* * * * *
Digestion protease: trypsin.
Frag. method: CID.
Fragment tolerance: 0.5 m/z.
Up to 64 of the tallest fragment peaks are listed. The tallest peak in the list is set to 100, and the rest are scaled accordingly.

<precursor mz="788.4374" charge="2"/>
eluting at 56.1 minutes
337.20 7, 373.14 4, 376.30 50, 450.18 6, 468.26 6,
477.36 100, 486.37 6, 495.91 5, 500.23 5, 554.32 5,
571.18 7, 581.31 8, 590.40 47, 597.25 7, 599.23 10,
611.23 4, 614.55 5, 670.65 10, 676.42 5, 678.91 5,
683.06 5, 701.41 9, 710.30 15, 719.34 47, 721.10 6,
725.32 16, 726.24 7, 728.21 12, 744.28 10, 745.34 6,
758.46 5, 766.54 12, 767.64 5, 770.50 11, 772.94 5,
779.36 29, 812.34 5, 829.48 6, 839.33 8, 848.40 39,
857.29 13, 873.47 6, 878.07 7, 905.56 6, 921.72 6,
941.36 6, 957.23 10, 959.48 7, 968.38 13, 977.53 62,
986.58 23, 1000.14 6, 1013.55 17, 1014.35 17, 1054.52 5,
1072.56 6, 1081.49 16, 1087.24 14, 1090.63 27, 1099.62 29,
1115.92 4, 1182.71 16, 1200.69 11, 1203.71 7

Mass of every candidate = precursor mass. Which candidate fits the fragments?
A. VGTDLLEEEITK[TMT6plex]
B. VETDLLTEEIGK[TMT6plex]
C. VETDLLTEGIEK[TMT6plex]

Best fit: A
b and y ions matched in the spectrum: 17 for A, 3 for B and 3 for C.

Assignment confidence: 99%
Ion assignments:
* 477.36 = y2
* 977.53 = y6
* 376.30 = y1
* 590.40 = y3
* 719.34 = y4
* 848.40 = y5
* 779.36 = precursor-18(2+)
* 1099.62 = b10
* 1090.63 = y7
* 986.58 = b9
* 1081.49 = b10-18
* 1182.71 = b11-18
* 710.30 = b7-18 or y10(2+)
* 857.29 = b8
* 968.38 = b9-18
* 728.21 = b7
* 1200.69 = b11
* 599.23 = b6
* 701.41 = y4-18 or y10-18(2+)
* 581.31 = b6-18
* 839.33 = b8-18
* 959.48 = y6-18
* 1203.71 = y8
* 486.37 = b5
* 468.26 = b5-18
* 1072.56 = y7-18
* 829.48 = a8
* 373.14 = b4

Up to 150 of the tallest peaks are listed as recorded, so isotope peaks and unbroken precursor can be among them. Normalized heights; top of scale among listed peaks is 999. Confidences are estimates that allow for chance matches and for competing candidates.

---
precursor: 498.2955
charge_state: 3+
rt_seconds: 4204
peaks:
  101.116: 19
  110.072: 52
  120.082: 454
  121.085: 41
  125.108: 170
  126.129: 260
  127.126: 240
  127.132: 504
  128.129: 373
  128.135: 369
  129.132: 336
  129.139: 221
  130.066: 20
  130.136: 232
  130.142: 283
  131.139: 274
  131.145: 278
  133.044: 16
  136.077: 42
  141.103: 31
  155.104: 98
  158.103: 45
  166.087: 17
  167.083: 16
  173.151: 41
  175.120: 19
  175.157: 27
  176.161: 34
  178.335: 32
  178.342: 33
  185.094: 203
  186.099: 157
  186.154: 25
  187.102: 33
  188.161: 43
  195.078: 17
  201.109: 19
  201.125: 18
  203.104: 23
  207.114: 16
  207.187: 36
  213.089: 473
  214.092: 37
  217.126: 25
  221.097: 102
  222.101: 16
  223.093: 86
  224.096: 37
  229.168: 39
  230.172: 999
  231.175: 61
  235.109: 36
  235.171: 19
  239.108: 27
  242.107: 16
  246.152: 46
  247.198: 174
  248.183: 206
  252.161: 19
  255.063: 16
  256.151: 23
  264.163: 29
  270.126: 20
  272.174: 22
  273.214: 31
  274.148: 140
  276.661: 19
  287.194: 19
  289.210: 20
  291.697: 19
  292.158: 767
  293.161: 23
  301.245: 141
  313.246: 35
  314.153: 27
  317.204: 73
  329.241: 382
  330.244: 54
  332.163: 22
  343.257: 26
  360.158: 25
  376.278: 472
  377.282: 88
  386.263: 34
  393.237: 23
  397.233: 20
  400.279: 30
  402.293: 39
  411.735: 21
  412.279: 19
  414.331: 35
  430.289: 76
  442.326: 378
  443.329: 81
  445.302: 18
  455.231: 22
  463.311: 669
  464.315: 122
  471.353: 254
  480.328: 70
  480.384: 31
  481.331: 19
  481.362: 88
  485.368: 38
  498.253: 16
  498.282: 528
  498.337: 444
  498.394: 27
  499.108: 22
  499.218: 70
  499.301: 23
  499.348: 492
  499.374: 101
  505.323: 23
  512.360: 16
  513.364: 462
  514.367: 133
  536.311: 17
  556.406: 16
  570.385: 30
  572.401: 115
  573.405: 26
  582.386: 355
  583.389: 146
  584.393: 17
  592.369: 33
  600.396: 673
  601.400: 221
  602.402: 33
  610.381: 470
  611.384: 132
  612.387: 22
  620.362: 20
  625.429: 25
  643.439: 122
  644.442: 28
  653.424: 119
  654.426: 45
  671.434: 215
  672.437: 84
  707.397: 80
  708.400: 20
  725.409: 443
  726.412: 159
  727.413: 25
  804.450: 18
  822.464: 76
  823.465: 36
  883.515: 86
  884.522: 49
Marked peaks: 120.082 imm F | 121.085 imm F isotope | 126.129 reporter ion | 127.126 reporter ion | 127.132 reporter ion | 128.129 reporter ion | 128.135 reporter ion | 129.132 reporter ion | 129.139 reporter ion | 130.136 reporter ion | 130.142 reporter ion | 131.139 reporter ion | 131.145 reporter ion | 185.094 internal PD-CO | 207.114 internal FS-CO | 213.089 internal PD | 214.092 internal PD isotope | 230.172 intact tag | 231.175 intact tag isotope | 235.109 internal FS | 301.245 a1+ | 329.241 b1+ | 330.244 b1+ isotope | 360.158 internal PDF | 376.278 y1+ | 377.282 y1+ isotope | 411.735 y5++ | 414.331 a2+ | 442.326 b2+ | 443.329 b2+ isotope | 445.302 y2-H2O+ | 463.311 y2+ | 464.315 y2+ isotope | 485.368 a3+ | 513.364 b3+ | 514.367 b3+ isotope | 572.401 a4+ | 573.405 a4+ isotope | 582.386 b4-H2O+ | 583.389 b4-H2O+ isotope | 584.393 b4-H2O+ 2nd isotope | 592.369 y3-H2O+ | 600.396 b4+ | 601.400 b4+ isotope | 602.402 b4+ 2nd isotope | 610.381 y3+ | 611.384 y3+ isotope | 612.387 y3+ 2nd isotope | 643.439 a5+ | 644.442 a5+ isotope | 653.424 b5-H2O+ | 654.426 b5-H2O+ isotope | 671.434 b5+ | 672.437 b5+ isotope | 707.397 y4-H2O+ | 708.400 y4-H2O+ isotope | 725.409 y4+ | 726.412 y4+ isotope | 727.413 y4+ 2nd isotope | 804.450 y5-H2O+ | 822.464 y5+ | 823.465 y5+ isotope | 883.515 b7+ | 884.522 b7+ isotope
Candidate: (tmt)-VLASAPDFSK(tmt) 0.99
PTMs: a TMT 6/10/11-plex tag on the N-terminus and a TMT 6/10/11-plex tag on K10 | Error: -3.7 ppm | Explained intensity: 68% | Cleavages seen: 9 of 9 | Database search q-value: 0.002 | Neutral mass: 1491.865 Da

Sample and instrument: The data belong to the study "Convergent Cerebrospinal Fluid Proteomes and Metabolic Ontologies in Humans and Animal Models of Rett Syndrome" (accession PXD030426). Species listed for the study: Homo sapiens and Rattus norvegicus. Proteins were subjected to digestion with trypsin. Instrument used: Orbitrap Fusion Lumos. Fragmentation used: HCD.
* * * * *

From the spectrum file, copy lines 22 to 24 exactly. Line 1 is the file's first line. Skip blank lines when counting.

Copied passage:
B. VETDLLTEEIGK[TMT6plex]
C. VETDLLTEGIEK[TMT6plex]

Best fit: A